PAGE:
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Can you use metal detectors in national parks

Can you use metal detectors in national parks

Your metal detector is ready to go, and now you can’t wait to take it out into the world; we hear that! Before you go out, make sure to do your research on the laws

It can be challenging to keep up with metal detecting laws when they vary between countries, states, and even counties.

Your best bet is to contact local officials when trying somewhere new to go detecting, but for now, we can help you get a grip of where to start.

Here’s to more responsible metal detecting!

Using a metal detector in National Parks

When looking for places to explore, a park may be one of the first to pop into your head. Therefore the question is obvious, can you use a metal detector in National Parks?

First, you need to know that laws and permits will vary between different parks. If you’re looking to dig into a National or State Park, it is most likely that metal detectors are not permitted. However, measures change between states, and you may be in luck!

In Florida, for example, State Parks allow detectorists to explore designated areas. At coastal parks, feel free to hunt between the waterline and toe of the dune. When in doubt, feel free to ask the park managers to indicate the detectors-allowed area.

County parks usually have the least amount of restrictions, but as mentioned before, it will depend on your state.

How to use a metal detector in National Parks

National and State Parks are often protected and have historical or tribal significance. However, it is possible to explore some park areas if they are free of historical resources. 

For almost any federal or state land, you can look into asking for permission from the park superintendent, district commander, or other federal officials.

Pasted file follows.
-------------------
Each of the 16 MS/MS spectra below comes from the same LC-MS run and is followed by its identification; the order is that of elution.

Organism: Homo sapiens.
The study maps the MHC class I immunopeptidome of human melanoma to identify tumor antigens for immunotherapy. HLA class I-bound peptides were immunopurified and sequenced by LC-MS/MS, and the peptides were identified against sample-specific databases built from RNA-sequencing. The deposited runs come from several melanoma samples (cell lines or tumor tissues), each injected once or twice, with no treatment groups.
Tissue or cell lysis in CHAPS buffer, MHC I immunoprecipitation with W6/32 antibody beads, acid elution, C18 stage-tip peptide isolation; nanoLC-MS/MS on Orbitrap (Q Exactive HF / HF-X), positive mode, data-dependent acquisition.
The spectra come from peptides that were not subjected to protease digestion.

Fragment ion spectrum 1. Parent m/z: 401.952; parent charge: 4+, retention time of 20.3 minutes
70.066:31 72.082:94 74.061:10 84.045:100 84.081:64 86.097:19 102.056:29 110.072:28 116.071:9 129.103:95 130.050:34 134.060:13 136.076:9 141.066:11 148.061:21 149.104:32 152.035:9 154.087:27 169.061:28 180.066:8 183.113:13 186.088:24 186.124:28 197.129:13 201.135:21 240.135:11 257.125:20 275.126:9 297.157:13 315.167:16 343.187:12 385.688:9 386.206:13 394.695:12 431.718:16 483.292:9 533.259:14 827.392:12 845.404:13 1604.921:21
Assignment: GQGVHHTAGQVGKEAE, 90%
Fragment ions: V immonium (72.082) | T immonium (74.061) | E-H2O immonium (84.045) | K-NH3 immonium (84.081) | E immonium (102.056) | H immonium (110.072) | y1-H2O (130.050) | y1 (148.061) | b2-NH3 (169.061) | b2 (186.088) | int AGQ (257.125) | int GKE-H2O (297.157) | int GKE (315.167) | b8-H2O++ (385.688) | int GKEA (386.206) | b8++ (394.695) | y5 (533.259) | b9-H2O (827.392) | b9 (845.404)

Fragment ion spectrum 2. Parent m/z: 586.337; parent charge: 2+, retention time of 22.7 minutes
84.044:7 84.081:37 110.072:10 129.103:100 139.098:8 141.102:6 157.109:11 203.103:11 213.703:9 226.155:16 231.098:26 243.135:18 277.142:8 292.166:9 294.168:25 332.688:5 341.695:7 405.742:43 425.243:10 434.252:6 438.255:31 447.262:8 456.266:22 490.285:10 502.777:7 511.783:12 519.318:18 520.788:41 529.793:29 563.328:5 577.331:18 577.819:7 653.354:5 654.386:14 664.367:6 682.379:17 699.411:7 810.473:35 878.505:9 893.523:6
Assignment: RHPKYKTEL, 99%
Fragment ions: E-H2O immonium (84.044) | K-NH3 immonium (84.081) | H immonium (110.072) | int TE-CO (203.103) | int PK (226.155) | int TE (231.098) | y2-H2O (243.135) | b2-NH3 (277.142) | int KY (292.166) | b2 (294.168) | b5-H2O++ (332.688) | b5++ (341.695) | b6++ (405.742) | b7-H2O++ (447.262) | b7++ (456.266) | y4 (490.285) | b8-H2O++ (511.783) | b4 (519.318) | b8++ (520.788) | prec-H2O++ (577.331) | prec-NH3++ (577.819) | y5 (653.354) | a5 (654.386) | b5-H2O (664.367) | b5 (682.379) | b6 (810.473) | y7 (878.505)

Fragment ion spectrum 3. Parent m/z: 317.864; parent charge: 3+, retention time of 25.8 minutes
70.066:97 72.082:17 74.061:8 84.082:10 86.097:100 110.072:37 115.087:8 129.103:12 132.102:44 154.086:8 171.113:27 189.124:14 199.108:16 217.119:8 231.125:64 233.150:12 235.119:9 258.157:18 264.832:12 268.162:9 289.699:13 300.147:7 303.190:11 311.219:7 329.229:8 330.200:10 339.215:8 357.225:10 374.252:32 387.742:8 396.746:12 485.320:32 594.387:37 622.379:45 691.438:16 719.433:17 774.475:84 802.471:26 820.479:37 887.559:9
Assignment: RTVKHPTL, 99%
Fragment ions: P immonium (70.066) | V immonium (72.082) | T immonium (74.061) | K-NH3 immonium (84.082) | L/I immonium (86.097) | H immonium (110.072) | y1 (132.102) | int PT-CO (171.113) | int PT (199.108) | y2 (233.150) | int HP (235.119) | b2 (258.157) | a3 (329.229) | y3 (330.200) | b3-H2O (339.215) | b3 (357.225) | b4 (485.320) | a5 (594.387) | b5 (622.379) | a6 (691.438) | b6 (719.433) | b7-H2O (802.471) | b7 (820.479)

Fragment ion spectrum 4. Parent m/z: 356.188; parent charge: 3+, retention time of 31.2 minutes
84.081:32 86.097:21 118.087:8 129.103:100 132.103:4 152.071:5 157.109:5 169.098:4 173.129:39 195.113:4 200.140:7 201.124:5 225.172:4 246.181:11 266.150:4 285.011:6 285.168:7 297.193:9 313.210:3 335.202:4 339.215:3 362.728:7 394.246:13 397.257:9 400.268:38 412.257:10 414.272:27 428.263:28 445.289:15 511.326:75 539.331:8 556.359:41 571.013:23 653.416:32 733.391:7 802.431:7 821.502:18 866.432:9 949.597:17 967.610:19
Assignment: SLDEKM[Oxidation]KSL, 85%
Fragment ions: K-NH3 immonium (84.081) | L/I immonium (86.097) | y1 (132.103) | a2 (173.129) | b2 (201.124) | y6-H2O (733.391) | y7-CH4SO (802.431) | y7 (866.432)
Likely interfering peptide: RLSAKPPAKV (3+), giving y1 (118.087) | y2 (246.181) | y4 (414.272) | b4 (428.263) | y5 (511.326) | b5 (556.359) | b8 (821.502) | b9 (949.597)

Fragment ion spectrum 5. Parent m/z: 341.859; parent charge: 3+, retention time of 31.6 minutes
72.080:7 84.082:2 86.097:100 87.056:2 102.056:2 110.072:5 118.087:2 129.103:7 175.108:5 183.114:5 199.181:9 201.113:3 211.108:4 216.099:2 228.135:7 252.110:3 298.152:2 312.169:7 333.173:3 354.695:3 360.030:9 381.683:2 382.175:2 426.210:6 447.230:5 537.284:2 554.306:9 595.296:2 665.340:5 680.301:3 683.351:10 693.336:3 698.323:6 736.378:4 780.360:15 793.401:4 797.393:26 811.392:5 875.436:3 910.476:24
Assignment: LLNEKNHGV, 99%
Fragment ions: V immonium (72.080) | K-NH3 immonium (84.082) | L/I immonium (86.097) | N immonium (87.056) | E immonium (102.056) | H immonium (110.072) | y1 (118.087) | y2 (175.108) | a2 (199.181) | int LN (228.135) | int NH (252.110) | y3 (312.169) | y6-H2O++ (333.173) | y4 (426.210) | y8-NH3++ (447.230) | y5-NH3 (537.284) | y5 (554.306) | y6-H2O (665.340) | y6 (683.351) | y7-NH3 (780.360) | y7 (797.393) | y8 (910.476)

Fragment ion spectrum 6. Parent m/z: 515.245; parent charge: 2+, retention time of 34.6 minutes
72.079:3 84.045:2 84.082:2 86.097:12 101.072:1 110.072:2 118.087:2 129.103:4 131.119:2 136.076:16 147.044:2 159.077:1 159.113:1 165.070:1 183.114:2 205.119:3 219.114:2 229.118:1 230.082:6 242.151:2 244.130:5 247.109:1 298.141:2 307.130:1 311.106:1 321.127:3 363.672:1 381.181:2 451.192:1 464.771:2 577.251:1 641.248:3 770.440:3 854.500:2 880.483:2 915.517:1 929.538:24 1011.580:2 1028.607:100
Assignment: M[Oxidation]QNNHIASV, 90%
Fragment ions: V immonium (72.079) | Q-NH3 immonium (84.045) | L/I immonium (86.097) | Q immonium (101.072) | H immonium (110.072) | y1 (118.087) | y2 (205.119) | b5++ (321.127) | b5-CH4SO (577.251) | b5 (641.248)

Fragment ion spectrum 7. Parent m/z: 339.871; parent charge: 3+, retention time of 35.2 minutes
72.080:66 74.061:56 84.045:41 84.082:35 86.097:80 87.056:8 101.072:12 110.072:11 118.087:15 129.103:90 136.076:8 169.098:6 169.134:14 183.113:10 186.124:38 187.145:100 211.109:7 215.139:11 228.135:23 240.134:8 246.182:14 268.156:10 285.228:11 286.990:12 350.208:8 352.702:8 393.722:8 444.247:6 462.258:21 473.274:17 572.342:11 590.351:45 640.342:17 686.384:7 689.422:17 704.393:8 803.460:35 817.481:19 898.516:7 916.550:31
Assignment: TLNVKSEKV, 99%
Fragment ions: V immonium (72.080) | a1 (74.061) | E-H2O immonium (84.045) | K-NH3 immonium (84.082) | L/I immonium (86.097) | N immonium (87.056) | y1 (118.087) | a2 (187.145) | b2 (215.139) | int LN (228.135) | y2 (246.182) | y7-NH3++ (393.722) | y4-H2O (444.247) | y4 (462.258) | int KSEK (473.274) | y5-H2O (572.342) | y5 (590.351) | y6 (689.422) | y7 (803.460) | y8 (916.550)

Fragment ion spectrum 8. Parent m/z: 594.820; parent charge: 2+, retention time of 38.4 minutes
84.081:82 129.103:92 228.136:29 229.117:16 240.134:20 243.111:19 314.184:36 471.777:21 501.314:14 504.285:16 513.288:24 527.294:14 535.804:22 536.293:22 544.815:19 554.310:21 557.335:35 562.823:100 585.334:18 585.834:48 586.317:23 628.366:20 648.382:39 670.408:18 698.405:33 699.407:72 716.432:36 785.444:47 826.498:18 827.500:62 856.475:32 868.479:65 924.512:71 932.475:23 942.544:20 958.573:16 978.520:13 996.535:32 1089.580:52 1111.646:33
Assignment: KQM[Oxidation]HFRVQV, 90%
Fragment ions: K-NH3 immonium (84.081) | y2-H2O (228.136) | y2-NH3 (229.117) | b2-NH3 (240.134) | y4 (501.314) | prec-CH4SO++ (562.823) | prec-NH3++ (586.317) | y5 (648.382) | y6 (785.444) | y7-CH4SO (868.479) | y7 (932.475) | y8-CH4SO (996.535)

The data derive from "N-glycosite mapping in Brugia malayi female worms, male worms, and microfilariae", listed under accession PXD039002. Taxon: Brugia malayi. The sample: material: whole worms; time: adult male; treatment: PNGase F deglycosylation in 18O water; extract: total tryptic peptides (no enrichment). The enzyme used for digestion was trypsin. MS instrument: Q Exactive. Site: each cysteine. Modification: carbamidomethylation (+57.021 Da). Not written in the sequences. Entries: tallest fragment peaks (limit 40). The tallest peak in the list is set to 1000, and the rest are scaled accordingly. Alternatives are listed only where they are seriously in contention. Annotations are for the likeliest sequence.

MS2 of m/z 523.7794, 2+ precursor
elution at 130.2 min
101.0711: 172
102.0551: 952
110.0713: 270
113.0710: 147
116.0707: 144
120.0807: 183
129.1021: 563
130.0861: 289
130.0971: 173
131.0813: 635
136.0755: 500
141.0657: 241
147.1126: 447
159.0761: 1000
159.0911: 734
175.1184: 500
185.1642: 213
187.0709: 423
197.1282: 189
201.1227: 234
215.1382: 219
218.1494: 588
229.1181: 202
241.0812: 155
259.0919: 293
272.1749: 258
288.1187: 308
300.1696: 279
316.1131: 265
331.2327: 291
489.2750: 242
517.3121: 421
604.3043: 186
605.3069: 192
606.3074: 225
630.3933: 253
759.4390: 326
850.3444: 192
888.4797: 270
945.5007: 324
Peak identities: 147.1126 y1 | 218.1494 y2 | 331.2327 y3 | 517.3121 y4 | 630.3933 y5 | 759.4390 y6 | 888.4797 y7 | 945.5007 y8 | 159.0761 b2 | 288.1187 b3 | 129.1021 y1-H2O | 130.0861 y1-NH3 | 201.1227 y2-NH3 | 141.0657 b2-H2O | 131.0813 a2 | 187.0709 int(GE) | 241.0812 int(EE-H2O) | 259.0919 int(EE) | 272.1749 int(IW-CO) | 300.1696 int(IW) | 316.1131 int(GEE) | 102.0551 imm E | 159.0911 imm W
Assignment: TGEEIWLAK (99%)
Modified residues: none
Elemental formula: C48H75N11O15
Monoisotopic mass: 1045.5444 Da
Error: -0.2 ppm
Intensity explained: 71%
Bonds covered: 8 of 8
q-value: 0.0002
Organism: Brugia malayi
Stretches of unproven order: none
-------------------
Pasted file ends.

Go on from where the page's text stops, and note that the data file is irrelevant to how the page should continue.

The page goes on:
When asking for permission, whether to use a metal detector in National Parks or on private property, make sure to check the laws beforehand. Then, remember these helpful tips:

  • Be polite and follow the metal detectorist’s code of ethics.
  • Offer to recover lost items, and report any historical finds or “treasure”.
  • Be transparent about the techniques you will use.
  • Reassure the person responsible that you will plug holes, collect trash, and do as little damage as possible

Once you get permission, it may be safer to get it in writing, specifying the time and date you are allowed to explore the land, the equipment and tools you will use, and both your and the landowner’s contact information. 

If you’re looking to explore someone’s private property, you may spark interest by informing the landowner about historical facts about their property. Remember that being a well-behaved detectorist will help you gain the landowner’s trust to keep on being allowed on their property!

We wish you the best of luck in your exploration. Make sure that you have the best equipment to take you to success by upgrading your tools. Find everything you’ll need at our online store by clicking here!

 

Can you use metal detectors in national parks

 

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